Jackson integral

In q-analog theory, the Jackson integral series in the theory of special functions that expresses the operation inverse to q-differentiation.

The Jackson integral was introduced by Frank Hilton Jackson.

Definition

Let f(x) be a function of a real variable x. The Jackson integral of f is defined by the following series expansion:

$\int f(x) d_q x = (1-q)x\sum_{k=0}^{\infty}q^k f(q^k x).$

More generally, if g(x) is another function and Dqg denotes its q-derivative, we can formally write

$\int f(x) D_q g d_q x = (1-q)x\sum_{k=0}^{\infty}q^k f(q^k x) D_q g(q^k x) = (1-q)x\sum_{k=0}^{\infty}q^k f(q^k x)\frac{g(q^{k}x)-g(q^{k+1}x)}{(1-q)q^k x},$ or
$\int f(x) d_q g(x) = \sum_{k=0}^{\infty} f(q^k x)(g(q^{k}x)-g(q^{k+1}x)),$

giving a q-analogue of the Riemann–Stieltjes integral.

Jackson integral as q-antiderivative

Just as the ordinary antiderivative of a continuous function can be represented by its Riemann integral, it is possible to show that the Jackson integral gives a unique q-antiderivative within a certain class of functions.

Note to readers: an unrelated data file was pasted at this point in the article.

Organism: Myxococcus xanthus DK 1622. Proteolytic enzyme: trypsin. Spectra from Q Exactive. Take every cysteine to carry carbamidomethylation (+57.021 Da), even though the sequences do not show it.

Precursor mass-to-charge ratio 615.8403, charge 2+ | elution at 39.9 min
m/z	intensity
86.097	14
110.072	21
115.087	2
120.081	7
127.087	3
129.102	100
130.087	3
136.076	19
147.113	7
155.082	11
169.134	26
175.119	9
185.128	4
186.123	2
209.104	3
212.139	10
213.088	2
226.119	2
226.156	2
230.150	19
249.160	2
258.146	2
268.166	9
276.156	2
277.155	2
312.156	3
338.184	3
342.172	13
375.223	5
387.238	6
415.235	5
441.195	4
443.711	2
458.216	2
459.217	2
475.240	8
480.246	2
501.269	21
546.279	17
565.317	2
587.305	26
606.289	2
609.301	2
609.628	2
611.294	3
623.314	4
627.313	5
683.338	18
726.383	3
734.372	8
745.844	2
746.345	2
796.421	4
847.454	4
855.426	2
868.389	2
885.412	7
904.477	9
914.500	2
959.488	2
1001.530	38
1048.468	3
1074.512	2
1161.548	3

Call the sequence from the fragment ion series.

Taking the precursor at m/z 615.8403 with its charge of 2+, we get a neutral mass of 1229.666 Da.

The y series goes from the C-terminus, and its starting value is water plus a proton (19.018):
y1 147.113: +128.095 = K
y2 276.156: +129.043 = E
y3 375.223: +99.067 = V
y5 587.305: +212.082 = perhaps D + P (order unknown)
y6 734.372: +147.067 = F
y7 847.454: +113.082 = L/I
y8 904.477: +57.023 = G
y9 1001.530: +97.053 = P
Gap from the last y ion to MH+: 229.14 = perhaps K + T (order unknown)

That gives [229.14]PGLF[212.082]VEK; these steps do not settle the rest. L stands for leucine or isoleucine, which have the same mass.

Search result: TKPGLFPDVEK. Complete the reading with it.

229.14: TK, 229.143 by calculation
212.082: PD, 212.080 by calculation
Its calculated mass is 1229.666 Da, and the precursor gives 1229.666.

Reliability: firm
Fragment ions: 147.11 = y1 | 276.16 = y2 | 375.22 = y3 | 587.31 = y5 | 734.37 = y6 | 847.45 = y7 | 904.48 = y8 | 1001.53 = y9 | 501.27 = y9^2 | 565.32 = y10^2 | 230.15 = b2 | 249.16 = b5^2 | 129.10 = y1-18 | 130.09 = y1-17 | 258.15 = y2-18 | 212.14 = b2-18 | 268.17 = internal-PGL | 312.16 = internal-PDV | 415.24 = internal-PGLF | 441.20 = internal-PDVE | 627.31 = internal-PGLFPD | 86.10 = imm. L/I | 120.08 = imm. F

Theorem

Suppose that $0 If $|f(x)x^\alpha|$ is bounded on the interval $[0,A)$ for some $0\leq\alpha<1,$ then the Jackson integral converges to a function $F(x)$ on $[0,A)$ which is a q-antiderivative of $f(x).$ Moreover, $F(x)$ is continuous at $x=0$ with $F(0)=0$ and is a unique antiderivative of $f(x)$ in this class of functions.[1]

Notes

1. ^ Kac-Cheung, Theorem 19.1.

References

• Victor Kac, Pokman Cheung, Quantum Calculus, Universitext, Springer-Verlag, 2002. ISBN 0-387-95341-8
• Jackson F H (1904), "A generalization of the functions Γ(n) and xn", Proc. R. Soc. 74 64–72.
• Jackson F H (1910), "On q-definite integrals", Q. J. Pure Appl. Math. 41 193–203.